Letter, George Stoff to Florence Stoff, France, November 4, 1944

Item

Title

Letter, George Stoff to Florence Stoff, France, November 4, 1944

Description

Letter, 4 Pages, Envelope

Contributor

Stoff Family

Coverage

France

Creator

Stoff, George

Date

1944-11-04

Format

PDF

Identifier

https://commons.keene.edu/s/KSCArchive/item/9384

Language

eng

Rights

http://rightsstatements.org/vocab/InC/1.0/

Type

Text

Text

Cpl. Geo. Stoff 42050100
Co A 735 Ry OPN Bn
APO 5942 c/o Postmaster
New York, N.Y.

Mrs. Florence Stoff
3021 Avenue I
Brooklyn 10,
New York, USA

Somewhere in France
4 November 1944.

Florence, dearest:
This letter will have to substitute for a Saturday night date, but in mind you and I are always together. Let us make believe that we are out to-night, having dinner at La Palina, to include baked clams, lasagna, and then lobster a la cacciatore, wine, and then we’ll go around the corner for that elegant Italian Spumoni. Gosh, I always make a pig of myself, and tonight was no different. As usual we ate too much. Well, let’s take a walk along Broadway before show time. Plenty of soldiers and sailors are out to-night, and gosh look at the number of service men wearing the European Theatre of operations service ribbon. Too bad Eleanor and her date could not go to-night but perhaps next Saturday, although I think her boy friend is bit timid in my presence. Let’s drop in to see abby, and perhaps have one more cocktail before we enter the theatre. I sure hope the show is as good as the critics say it is. Here we are, Let’s go in now, I want to wake with the thing before curtain time.

I had a lovely time in my mental date above, and my darling, only time separates us from doing just this in the very near future. Be patient, take good care of yours and Jim’s health and I will do the same thing as the Stoff plenipotentiary here in France. There is little else to do but dream of you, Jim and all my loved ones back home, but, sweetheart I wouldn’t trade my dreams, past, present, or future, for anything in the world. They are undoubtedly the greatest sustaining force of the American Army, and certainly mine. Join me in dreaming our wonderful dreams, and time will pass ever so quickly.

Yesterday’s mail brought 9 letters, 4 from you dated Oct. 14th; 15th; 17th; and 18th. As yet you do not acknowledge my letters by date so I do not know which you have received. Please endeavor to do this in future letters. Also received 2 from Pincus, 1 from Bob, 1 from the folks and a notice from the [Broders’?] Square Club to attend a meeting. Joke! I have replied to all mail, and concluding with this one to you. Pincus included a book of air mail stamps, and among other things sent me the latest quotations on our holdings. The stocks are moving up and he suggests continuing their retention. Bob is his usual self and as solicitous as possible about my being overseas. Hope he gets a furlough after he graduates from bombardier school. I’m sorry to hear that Joel was afflicted with the Grippe, and I sure hope he’s all night. The kid certainly is getting his share of the tough breaks. It’s good to hear that the Eidler boys are still in the States. Your description and stories about Jimmy keep me keyed up about him, and next to missing you I am most lonesome for him. I have my favorite pin-up girl and son on my desk at battalion headquarters, and all day we gaze at each other – fondly and longingly – I know a G.I. hasn’t a better home or sweetheart or son to come back to, when this rotten job is done.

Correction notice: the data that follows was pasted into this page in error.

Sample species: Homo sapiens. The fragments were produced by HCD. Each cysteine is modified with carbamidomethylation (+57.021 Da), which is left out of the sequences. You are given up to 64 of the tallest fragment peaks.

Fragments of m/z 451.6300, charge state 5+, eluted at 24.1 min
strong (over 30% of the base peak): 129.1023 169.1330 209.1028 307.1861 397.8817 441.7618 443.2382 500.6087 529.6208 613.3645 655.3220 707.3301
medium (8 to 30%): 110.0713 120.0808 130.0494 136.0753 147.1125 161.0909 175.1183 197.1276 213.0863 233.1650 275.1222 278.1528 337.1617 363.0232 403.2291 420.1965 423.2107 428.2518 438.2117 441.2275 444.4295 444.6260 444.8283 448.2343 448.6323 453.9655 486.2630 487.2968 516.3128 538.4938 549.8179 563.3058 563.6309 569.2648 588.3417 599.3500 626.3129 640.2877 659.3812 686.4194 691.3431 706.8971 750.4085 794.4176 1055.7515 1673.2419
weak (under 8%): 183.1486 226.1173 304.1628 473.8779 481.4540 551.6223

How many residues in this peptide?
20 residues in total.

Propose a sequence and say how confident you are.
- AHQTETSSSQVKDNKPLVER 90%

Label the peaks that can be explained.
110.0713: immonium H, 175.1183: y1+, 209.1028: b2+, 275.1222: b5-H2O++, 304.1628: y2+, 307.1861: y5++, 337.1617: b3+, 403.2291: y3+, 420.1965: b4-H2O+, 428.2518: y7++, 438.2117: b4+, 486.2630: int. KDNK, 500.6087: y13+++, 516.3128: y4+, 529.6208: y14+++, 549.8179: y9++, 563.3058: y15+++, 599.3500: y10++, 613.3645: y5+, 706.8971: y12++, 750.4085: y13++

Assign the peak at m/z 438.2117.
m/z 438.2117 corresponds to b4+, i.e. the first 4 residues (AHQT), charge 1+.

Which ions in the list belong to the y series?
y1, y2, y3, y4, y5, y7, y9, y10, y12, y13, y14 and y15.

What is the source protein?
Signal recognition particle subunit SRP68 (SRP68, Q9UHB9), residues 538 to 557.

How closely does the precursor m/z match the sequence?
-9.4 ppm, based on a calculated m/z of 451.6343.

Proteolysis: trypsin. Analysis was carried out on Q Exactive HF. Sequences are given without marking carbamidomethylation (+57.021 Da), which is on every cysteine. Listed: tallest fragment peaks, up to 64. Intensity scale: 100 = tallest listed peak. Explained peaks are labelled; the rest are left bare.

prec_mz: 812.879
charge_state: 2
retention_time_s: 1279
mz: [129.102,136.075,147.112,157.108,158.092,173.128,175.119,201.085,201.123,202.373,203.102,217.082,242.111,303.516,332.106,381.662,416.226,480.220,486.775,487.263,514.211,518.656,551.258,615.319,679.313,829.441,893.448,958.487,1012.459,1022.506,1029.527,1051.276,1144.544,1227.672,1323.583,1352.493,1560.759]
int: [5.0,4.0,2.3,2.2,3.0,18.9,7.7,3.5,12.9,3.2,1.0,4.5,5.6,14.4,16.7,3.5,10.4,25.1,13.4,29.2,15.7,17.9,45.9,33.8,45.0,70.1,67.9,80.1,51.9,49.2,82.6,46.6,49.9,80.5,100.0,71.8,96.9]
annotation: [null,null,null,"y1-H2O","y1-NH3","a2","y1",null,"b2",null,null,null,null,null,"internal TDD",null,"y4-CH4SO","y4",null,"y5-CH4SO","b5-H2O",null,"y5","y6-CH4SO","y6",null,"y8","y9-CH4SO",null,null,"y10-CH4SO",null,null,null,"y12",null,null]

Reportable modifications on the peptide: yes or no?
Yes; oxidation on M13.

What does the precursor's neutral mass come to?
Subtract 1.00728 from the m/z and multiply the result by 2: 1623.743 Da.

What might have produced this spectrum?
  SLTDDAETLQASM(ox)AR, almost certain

You have been so kind to forward packages, and although none have arrived yet, I know that when they do I’ll be not only surprised, but the envy of all the boys. We are a little short of cake and cookies, so in your next packages be sure to send along plenty of them, chocolate-flavored. Xmas will probably be a joyous season, even if only because of the excitement of tearing open packages to view the selection of those back home. In this community life of ours, everyone sees and shares everything the other fellow gets. It has been a difficult problem, but I have been fortunate, and as in a day or so I will forward a Xmas package to you. Could get nothing for Jim, but among other things the box contains the following:
1 bottle of Perfume for my mom
For you
1 bottle of Perfume
2 boxes of Powder (face)
1 Decanter (sort of an Antique)
1 set of English and French Coins.

Please be sure to acknowledge receipt as soon as possible. At times it is possible to purchase CARON’S perfumes. If I can obtain some for you I’ll send it along. Examine those I sent and let me know if the quality is there – the prices seem rather fair so advise as soon as possible what you’d like, and I’ll try to locate some. Believe me, honey, it made me feel just grand to be able to buy you something for this lonesome Xmas, and I do hope it is the last we spend apart from each other. Please select the odor you prefer and give the other to mom.

All is well with me, keeping on the ball as usual, and love you, my darling, more than ever. My very best to the folks, kiss them and Jim for me, and I’ll kiss you in mind, with that ever increasing longing for the sweetest wife in the world.
As ever,
George

Provenance

Keene State College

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